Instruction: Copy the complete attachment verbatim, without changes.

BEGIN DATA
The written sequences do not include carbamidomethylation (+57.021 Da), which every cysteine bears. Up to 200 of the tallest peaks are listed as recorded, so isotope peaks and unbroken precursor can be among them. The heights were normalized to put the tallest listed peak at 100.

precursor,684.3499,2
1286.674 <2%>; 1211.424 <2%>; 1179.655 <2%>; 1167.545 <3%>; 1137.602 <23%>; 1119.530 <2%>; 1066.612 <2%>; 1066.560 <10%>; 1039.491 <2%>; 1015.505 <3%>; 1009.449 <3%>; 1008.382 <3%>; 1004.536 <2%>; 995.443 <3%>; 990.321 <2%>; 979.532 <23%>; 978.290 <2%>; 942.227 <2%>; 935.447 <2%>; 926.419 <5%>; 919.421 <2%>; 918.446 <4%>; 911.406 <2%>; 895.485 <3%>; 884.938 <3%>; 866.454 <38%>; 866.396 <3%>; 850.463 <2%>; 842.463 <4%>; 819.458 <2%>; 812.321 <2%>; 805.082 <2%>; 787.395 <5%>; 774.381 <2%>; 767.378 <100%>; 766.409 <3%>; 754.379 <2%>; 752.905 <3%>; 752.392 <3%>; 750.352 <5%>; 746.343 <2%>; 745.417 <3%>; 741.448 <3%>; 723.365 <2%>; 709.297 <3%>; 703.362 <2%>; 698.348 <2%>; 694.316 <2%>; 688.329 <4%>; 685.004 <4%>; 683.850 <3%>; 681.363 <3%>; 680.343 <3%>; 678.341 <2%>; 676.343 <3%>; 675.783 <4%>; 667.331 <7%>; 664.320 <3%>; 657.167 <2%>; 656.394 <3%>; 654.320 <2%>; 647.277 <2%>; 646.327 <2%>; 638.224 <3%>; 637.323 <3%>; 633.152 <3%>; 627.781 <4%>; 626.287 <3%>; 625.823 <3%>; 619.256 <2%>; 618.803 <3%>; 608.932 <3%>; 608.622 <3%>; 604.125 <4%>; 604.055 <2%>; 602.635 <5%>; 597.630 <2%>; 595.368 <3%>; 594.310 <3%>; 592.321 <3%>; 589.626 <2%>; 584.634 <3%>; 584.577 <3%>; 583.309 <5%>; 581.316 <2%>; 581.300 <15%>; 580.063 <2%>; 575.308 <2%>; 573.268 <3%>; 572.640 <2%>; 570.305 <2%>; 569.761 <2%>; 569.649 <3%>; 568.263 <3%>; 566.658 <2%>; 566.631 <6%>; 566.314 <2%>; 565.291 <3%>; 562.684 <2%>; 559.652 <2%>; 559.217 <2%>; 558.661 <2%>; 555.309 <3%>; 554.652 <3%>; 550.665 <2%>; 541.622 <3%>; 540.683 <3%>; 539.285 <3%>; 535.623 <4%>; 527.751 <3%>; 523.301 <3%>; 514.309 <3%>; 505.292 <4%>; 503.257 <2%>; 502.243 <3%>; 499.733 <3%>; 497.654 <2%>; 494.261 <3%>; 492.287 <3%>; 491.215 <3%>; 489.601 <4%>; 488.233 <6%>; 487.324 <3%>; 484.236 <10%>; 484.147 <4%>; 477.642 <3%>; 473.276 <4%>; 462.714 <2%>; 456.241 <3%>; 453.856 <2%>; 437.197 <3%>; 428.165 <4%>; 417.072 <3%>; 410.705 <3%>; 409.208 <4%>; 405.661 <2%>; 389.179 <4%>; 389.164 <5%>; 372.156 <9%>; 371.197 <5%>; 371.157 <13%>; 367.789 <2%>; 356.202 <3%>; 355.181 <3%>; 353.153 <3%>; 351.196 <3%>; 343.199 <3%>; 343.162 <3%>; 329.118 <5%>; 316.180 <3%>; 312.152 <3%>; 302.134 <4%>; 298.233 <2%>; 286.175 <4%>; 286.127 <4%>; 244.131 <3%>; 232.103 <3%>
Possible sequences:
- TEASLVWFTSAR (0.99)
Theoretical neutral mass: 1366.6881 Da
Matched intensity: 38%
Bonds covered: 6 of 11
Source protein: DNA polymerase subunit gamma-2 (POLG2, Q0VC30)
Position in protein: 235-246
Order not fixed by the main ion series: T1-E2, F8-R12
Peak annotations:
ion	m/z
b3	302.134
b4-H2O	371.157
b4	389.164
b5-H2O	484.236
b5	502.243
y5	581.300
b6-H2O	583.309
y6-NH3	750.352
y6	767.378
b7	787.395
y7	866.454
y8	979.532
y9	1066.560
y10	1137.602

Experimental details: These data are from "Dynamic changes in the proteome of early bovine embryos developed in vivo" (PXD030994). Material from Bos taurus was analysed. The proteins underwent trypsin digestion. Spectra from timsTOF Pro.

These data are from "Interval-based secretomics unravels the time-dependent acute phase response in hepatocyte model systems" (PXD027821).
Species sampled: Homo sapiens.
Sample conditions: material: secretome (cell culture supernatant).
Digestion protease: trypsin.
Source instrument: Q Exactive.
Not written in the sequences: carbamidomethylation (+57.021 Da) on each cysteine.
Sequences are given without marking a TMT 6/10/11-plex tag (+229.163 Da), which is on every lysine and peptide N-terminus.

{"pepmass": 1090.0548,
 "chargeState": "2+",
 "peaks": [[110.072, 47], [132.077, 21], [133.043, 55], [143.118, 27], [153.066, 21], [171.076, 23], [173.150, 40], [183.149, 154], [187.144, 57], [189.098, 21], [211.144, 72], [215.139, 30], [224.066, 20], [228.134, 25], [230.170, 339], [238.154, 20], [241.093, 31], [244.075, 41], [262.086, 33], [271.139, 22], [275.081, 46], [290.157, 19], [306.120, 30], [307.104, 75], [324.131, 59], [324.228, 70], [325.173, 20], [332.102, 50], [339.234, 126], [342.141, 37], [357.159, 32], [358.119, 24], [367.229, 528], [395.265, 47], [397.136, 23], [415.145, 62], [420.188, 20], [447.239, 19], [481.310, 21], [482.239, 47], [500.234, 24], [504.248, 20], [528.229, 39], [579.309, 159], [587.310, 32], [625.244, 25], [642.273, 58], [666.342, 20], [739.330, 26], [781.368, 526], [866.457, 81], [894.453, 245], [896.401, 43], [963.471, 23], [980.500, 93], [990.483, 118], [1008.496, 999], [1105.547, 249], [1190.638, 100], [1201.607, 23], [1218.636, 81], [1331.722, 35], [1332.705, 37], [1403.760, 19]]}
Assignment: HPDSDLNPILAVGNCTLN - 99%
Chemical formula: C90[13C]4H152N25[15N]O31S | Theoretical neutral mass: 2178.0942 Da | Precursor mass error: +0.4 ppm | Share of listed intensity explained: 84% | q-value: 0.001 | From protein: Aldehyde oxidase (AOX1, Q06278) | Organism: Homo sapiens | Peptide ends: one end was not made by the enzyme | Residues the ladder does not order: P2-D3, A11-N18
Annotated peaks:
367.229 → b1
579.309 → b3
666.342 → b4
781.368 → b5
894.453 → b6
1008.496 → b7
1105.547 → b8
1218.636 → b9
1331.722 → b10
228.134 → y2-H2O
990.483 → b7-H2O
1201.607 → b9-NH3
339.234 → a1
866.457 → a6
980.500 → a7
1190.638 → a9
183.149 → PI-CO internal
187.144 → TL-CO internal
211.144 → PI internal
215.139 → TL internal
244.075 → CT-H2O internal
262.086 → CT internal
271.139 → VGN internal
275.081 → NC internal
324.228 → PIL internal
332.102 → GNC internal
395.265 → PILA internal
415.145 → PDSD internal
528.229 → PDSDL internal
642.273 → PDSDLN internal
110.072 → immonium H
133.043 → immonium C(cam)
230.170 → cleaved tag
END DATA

The written sequences do not include carbamidomethylation (+57.021 Da), which every cysteine bears. Up to 200 of the tallest peaks are listed as recorded, so isotope peaks and unbroken precursor can be among them. The heights were normalized to put the tallest listed peak at 100.

precursor,684.3499,2
1286.674 <2%>; 1211.424 <2%>; 1179.655 <2%>; 1167.545 <3%>; 1137.602 <23%>; 1119.530 <2%>; 1066.612 <2%>; 1066.560 <10%>; 1039.491 <2%>; 1015.505 <3%>; 1009.449 <3%>; 1008.382 <3%>; 1004.536 <2%>; 995.443 <3%>; 990.321 <2%>; 979.532 <23%>; 978.290 <2%>; 942.227 <2%>; 935.447 <2%>; 926.419 <5%>; 919.421 <2%>; 918.446 <4%>; 911.406 <2%>; 895.485 <3%>; 884.938 <3%>; 866.454 <38%>; 866.396 <3%>; 850.463 <2%>; 842.463 <4%>; 819.458 <2%>; 812.321 <2%>; 805.082 <2%>; 787.395 <5%>; 774.381 <2%>; 767.378 <100%>; 766.409 <3%>; 754.379 <2%>; 752.905 <3%>; 752.392 <3%>; 750.352 <5%>; 746.343 <2%>; 745.417 <3%>; 741.448 <3%>; 723.365 <2%>; 709.297 <3%>; 703.362 <2%>; 698.348 <2%>; 694.316 <2%>; 688.329 <4%>; 685.004 <4%>; 683.850 <3%>; 681.363 <3%>; 680.343 <3%>; 678.341 <2%>; 676.343 <3%>; 675.783 <4%>; 667.331 <7%>; 664.320 <3%>; 657.167 <2%>; 656.394 <3%>; 654.320 <2%>; 647.277 <2%>; 646.327 <2%>; 638.224 <3%>; 637.323 <3%>; 633.152 <3%>; 627.781 <4%>; 626.287 <3%>; 625.823 <3%>; 619.256 <2%>; 618.803 <3%>; 608.932 <3%>; 608.622 <3%>; 604.125 <4%>; 604.055 <2%>; 602.635 <5%>; 597.630 <2%>; 595.368 <3%>; 594.310 <3%>; 592.321 <3%>; 589.626 <2%>; 584.634 <3%>; 584.577 <3%>; 583.309 <5%>; 581.316 <2%>; 581.300 <15%>; 580.063 <2%>; 575.308 <2%>; 573.268 <3%>; 572.640 <2%>; 570.305 <2%>; 569.761 <2%>; 569.649 <3%>; 568.263 <3%>; 566.658 <2%>; 566.631 <6%>; 566.314 <2%>; 565.291 <3%>; 562.684 <2%>; 559.652 <2%>; 559.217 <2%>; 558.661 <2%>; 555.309 <3%>; 554.652 <3%>; 550.665 <2%>; 541.622 <3%>; 540.683 <3%>; 539.285 <3%>; 535.623 <4%>; 527.751 <3%>; 523.301 <3%>; 514.309 <3%>; 505.292 <4%>; 503.257 <2%>; 502.243 <3%>; 499.733 <3%>; 497.654 <2%>; 494.261 <3%>; 492.287 <3%>; 491.215 <3%>; 489.601 <4%>; 488.233 <6%>; 487.324 <3%>; 484.236 <10%>; 484.147 <4%>; 477.642 <3%>; 473.276 <4%>; 462.714 <2%>; 456.241 <3%>; 453.856 <2%>; 437.197 <3%>; 428.165 <4%>; 417.072 <3%>; 410.705 <3%>; 409.208 <4%>; 405.661 <2%>; 389.179 <4%>; 389.164 <5%>; 372.156 <9%>; 371.197 <5%>; 371.157 <13%>; 367.789 <2%>; 356.202 <3%>; 355.181 <3%>; 353.153 <3%>; 351.196 <3%>; 343.199 <3%>; 343.162 <3%>; 329.118 <5%>; 316.180 <3%>; 312.152 <3%>; 302.134 <4%>; 298.233 <2%>; 286.175 <4%>; 286.127 <4%>; 244.131 <3%>; 232.103 <3%>
Possible sequences:
- TEASLVWFTSAR (0.99)
Theoretical neutral mass: 1366.6881 Da
Matched intensity: 38%
Bonds covered: 6 of 11
Source protein: DNA polymerase subunit gamma-2 (POLG2, Q0VC30)
Position in protein: 235-246
Order not fixed by the main ion series: T1-E2, F8-R12
Peak annotations:
ion	m/z
b3	302.134
b4-H2O	371.157
b4	389.164
b5-H2O	484.236
b5	502.243
y5	581.300
b6-H2O	583.309
y6-NH3	750.352
y6	767.378
b7	787.395
y7	866.454
y8	979.532
y9	1066.560
y10	1137.602

Experimental details: These data are from "Dynamic changes in the proteome of early bovine embryos developed in vivo" (PXD030994). Material from Bos taurus was analysed. The proteins underwent trypsin digestion. Spectra from timsTOF Pro.

These data are from "Interval-based secretomics unravels the time-dependent acute phase response in hepatocyte model systems" (PXD027821).
Species sampled: Homo sapiens.
Sample conditions: material: secretome (cell culture supernatant).
Digestion protease: trypsin.
Source instrument: Q Exactive.
Not written in the sequences: carbamidomethylation (+57.021 Da) on each cysteine.
Sequences are given without marking a TMT 6/10/11-plex tag (+229.163 Da), which is on every lysine and peptide N-terminus.

{"pepmass": 1090.0548,
 "chargeState": "2+",
 "peaks": [[110.072, 47], [132.077, 21], [133.043, 55], [143.118, 27], [153.066, 21], [171.076, 23], [173.150, 40], [183.149, 154], [187.144, 57], [189.098, 21], [211.144, 72], [215.139, 30], [224.066, 20], [228.134, 25], [230.170, 339], [238.154, 20], [241.093, 31], [244.075, 41], [262.086, 33], [271.139, 22], [275.081, 46], [290.157, 19], [306.120, 30], [307.104, 75], [324.131, 59], [324.228, 70], [325.173, 20], [332.102, 50], [339.234, 126], [342.141, 37], [357.159, 32], [358.119, 24], [367.229, 528], [395.265, 47], [397.136, 23], [415.145, 62], [420.188, 20], [447.239, 19], [481.310, 21], [482.239, 47], [500.234, 24], [504.248, 20], [528.229, 39], [579.309, 159], [587.310, 32], [625.244, 25], [642.273, 58], [666.342, 20], [739.330, 26], [781.368, 526], [866.457, 81], [894.453, 245], [896.401, 43], [963.471, 23], [980.500, 93], [990.483, 118], [1008.496, 999], [1105.547, 249], [1190.638, 100], [1201.607, 23], [1218.636, 81], [1331.722, 35], [1332.705, 37], [1403.760, 19]]}
Assignment: HPDSDLNPILAVGNCTLN - 99%
Chemical formula: C90[13C]4H152N25[15N]O31S | Theoretical neutral mass: 2178.0942 Da | Precursor mass error: +0.4 ppm | Share of listed intensity explained: 84% | q-value: 0.001 | From protein: Aldehyde oxidase (AOX1, Q06278) | Organism: Homo sapiens | Peptide ends: one end was not made by the enzyme | Residues the ladder does not order: P2-D3, A11-N18
Annotated peaks:
367.229 → b1
579.309 → b3
666.342 → b4
781.368 → b5
894.453 → b6
1008.496 → b7
1105.547 → b8
1218.636 → b9
1331.722 → b10
228.134 → y2-H2O
990.483 → b7-H2O
1201.607 → b9-NH3
339.234 → a1
866.457 → a6
980.500 → a7
1190.638 → a9
183.149 → PI-CO internal
187.144 → TL-CO internal
211.144 → PI internal
215.139 → TL internal
244.075 → CT-H2O internal
262.086 → CT internal
271.139 → VGN internal
275.081 → NC internal
324.228 → PIL internal
332.102 → GNC internal
395.265 → PILA internal
415.145 → PDSD internal
528.229 → PDSDL internal
642.273 → PDSDLN internal
110.072 → immonium H
133.043 → immonium C(cam)
230.170 → cleaved tag